Parole visas for families of Pinoy WWII veterans explained
The Philippine Consulate hosted on August 27 a town hall forum on Parole Visas for Filipino World War II veterans and their Families, which sought to explain how they can avail of the parole visa program.
This Veteran Family Parole Visa program was first announced in the White House report “Modernizing and Streamlining our Legal Immigration System for the 21st Century” issued in July 2015. There is an estimated 2,000 to 6,000 Filipino-American veterans who are living in the United States today. This policy will enable eligible individuals to provide support and care to aging veteran family members who are US citizens or green card holders.
Shyconia Burden, Community Relations Officer for the New York City district office of U.S. Citizenship and Immigration Services, said the USCIS has started to allow certain family members an opportunity to receive a discretionary grant of parole on an individual case basis, so that they may come to the United States as they wait for their immigrant visa to become available. In limited cases, certain eligible relatives will be able to seek parole on their own behalf when the veteran and his or her spouse are both deceased, she added.
Guest speaker Shyconia Burden of USCIS receives a Certificate of Appreciation from the FilAm community. The FilAm photo
The USCIS will review each case individually to determine whether authorizing parole is appropriate, on a case-by-case basis, for urgent humanitarian reasons or significant public benefit, she emphasized.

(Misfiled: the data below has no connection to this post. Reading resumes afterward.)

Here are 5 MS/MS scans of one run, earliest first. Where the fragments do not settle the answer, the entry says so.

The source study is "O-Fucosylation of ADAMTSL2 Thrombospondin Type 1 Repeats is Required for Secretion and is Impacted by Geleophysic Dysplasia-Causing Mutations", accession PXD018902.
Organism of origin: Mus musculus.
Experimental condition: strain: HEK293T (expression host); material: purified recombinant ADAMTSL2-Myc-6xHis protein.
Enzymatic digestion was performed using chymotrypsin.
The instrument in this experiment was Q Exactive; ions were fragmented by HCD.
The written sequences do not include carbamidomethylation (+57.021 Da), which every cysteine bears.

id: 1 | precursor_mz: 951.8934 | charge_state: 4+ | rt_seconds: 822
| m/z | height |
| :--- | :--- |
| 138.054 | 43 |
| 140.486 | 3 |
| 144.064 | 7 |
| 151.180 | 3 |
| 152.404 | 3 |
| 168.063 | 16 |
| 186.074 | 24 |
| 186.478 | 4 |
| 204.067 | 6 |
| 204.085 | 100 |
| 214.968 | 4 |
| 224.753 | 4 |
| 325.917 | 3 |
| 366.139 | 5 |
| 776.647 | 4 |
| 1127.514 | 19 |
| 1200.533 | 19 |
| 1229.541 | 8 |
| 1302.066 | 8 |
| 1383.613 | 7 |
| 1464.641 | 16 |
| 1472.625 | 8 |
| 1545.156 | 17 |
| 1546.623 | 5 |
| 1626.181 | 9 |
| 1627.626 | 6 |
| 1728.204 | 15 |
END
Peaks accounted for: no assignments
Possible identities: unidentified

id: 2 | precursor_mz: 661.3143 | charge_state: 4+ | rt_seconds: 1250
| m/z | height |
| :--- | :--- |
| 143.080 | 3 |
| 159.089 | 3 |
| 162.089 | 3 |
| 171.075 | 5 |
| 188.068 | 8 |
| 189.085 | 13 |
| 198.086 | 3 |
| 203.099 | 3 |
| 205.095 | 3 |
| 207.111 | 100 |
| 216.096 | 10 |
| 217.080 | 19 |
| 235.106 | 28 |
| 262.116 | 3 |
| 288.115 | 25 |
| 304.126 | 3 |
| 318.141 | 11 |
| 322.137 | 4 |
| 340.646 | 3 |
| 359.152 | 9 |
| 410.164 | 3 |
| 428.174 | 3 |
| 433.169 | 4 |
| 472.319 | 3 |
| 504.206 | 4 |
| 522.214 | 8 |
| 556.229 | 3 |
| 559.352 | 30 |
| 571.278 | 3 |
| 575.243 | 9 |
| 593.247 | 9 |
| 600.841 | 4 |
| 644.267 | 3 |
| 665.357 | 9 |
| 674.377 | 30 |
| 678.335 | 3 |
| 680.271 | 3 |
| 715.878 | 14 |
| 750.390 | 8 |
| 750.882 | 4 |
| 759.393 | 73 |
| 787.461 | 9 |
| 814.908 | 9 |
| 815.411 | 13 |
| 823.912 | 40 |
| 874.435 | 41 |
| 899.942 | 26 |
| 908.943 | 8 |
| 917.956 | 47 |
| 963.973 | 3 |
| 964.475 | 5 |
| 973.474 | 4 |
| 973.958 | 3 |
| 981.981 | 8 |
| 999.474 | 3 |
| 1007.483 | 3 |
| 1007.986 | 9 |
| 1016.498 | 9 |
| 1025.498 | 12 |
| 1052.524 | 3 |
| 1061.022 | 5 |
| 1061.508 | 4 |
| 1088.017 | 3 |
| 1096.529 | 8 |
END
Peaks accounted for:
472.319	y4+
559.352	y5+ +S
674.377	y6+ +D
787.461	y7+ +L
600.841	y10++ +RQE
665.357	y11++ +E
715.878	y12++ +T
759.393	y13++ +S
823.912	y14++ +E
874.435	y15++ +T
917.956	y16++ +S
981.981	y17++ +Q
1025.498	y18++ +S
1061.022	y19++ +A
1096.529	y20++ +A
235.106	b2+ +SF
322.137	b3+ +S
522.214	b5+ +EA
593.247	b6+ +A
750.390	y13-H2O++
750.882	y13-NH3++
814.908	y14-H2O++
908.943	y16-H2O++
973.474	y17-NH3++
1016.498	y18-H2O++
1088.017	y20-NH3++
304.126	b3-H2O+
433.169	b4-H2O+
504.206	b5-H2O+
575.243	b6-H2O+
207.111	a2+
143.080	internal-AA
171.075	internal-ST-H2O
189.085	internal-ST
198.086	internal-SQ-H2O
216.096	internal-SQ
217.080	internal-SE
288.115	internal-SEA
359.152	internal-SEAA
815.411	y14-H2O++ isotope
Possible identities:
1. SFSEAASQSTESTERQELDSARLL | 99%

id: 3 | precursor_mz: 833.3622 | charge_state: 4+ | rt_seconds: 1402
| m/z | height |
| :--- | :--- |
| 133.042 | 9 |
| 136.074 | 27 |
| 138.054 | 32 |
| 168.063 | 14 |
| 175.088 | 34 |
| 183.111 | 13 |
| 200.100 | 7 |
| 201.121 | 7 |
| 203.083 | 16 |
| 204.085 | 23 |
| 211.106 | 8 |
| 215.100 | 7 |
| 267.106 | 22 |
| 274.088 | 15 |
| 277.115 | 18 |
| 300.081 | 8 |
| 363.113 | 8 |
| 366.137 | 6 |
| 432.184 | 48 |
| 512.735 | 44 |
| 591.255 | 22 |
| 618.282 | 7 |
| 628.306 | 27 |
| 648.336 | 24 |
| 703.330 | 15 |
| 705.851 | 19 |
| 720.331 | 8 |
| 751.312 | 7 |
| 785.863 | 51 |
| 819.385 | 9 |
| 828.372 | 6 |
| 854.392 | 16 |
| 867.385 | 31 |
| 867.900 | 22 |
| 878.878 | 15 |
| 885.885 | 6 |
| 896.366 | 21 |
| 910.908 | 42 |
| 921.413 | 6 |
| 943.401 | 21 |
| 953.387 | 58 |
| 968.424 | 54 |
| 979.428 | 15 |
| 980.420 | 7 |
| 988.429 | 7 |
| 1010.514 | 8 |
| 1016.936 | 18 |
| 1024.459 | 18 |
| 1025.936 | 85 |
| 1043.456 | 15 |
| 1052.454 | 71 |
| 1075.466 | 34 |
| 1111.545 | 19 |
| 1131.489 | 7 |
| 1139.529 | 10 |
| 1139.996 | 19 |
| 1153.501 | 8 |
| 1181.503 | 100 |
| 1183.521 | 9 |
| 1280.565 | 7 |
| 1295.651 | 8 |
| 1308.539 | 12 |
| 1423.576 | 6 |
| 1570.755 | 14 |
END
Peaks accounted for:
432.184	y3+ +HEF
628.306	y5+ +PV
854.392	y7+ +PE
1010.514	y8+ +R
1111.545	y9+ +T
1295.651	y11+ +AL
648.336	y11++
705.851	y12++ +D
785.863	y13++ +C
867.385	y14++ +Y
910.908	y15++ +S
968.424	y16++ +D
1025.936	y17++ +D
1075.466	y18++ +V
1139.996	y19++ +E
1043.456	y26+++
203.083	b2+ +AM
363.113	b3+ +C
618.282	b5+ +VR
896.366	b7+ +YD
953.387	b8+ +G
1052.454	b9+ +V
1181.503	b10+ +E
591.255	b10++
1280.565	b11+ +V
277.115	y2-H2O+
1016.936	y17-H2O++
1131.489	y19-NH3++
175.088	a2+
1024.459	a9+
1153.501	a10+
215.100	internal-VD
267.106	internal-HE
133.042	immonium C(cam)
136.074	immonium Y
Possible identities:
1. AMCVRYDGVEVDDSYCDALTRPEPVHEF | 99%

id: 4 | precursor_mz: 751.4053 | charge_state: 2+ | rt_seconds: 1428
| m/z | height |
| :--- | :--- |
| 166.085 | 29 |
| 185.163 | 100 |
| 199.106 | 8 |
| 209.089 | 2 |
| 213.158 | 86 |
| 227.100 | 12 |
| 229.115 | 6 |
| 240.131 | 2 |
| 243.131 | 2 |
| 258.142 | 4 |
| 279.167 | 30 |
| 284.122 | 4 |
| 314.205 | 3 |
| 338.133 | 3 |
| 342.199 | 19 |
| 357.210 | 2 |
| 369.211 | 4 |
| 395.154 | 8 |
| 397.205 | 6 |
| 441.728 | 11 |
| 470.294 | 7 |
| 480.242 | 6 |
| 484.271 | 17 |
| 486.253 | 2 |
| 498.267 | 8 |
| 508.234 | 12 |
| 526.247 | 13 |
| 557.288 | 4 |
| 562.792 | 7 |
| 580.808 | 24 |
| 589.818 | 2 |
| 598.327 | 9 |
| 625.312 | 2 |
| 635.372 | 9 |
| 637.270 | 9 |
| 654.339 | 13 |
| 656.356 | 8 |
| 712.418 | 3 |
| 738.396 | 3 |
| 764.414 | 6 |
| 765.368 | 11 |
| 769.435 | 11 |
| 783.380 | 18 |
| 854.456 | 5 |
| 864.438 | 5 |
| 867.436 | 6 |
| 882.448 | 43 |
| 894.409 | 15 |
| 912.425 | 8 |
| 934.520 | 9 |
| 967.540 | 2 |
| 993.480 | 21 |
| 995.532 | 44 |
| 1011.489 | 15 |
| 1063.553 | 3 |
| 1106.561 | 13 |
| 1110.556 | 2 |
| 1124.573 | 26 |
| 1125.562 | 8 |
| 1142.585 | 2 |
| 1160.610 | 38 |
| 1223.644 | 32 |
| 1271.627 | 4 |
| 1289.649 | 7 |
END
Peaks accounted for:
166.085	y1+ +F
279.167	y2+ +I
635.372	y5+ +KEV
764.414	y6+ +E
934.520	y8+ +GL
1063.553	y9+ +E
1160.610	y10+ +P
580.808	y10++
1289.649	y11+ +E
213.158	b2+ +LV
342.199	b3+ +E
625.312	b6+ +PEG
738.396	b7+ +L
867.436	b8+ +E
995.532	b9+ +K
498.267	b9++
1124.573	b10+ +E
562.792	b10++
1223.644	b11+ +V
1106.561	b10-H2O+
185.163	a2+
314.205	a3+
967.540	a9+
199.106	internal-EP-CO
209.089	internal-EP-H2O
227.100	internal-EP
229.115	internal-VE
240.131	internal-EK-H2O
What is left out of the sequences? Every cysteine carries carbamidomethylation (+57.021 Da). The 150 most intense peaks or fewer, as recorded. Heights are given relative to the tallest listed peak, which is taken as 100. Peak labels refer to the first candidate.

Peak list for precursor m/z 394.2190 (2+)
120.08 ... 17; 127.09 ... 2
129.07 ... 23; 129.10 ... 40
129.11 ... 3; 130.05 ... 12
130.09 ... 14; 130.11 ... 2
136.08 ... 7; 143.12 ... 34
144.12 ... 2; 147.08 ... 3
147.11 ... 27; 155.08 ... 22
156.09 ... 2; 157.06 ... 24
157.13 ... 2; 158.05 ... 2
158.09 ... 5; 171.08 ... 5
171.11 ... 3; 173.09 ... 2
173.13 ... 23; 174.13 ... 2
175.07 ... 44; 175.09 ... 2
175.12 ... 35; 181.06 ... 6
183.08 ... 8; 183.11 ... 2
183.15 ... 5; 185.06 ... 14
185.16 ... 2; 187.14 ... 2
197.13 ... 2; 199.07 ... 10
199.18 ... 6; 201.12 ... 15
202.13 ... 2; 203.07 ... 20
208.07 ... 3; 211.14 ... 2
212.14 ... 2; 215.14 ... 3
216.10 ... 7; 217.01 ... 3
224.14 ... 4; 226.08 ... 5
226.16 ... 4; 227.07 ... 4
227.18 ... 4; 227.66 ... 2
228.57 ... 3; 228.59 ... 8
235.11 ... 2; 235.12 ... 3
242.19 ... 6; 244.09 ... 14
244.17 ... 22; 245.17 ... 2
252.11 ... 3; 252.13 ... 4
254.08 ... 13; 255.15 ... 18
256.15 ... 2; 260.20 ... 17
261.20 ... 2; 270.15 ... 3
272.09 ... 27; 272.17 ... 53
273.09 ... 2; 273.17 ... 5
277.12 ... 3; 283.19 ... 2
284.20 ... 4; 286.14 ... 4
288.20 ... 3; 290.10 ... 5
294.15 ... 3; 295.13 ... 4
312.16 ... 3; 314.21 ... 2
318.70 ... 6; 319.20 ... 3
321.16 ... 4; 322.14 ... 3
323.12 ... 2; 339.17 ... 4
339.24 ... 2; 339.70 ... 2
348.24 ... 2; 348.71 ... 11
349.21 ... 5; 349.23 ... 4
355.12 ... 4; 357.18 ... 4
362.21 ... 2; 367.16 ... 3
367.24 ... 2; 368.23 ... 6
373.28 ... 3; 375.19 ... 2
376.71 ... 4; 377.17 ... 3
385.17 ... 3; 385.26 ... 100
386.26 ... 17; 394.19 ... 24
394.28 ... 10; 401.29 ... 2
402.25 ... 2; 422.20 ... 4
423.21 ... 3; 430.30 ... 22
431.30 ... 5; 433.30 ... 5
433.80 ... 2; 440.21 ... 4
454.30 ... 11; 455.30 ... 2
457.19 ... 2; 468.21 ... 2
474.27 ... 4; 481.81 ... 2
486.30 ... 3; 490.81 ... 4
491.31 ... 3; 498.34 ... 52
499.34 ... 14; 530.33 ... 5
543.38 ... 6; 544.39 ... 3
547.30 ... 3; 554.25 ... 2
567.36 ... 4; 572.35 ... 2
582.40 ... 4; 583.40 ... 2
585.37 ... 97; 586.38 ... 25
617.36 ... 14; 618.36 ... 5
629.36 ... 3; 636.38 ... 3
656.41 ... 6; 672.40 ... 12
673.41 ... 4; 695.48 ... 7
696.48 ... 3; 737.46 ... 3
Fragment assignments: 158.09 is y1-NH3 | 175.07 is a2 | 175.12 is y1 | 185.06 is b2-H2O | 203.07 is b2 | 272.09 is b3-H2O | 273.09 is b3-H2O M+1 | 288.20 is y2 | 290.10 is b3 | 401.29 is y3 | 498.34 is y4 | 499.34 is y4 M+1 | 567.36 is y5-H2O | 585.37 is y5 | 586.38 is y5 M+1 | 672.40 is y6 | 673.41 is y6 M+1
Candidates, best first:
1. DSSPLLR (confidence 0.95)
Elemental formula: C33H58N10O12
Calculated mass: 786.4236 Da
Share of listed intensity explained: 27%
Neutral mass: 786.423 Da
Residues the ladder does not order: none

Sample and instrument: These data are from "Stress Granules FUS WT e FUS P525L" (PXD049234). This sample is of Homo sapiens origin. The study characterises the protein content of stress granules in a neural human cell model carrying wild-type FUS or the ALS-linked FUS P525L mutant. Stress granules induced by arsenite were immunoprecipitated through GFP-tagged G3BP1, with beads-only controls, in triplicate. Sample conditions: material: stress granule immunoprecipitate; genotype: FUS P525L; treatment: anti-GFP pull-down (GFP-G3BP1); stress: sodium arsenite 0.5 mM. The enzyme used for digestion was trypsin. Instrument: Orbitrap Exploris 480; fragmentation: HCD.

White House report explained the need for a parole visa program for Filipino veterans. It said: “Since their first documented arrival in Morro Bay, California in October 1587, Filipino Americans have made remarkable contributions to every sector of American life, including in the private sector and through government and military service.
“In 1941, more than 260,000 Filipino soldiers responded to President Roosevelt’s call-to-arms and later fought under the American flag during World War II. Many made the ultimate sacrifice as soldiers in the U.S. Armed Forces in the Far East and as guerilla fighters during the Imperial Japanese occupation of the Philippines. Estimates indicate that as many as 26,000 of these brave individuals became proud U.S. citizens.
“As U.S. citizens, these individuals can petition for their family members to come to the United States. Unfortunately, due to statutory visa caps, many individuals wait for years or even decades to be reunited with their family members. For Filipino American families, this wait can exceed 20 years.
“Parole is an avenue…that allows individuals to come to the United States on a case-by-case basis for a temporary period of time based upon urgent humanitarian reasons or significant public benefit. There is precedent for establishing parole programs to reunite certain classes of family members, such as the Cuban Family Reunification Parole Program and most recently, the Haitian Family Reunification Parole Program.
“Based upon the circumstances of Filipino American veterans, we make the following recommendation: Allow certain family members of Filipino veterans to seek parole. DHS will create a parole program to allow certain family members of Filipino-American veterans to request parole to come to the United States to provide support and care to their Filipino veteran family members who are U.S. citizens or LPRs.”
Deputy Consul General Kira Azucena hailed the implementation of the program as an important milestone in the nationwide Filipino-American community’s ongoing campaign in lobbying the U.S. government to grant Filipino veterans the honor and recognition due to them. She noted the timeliness of the newly enacted policy.
“The year 2016 marks the 70th anniversary of the establishment of diplomatic relations between the Philippines and the United States,” she said.
She also expressed confidence that the program would reunite many veterans with their families in the Philippines. —The FilAm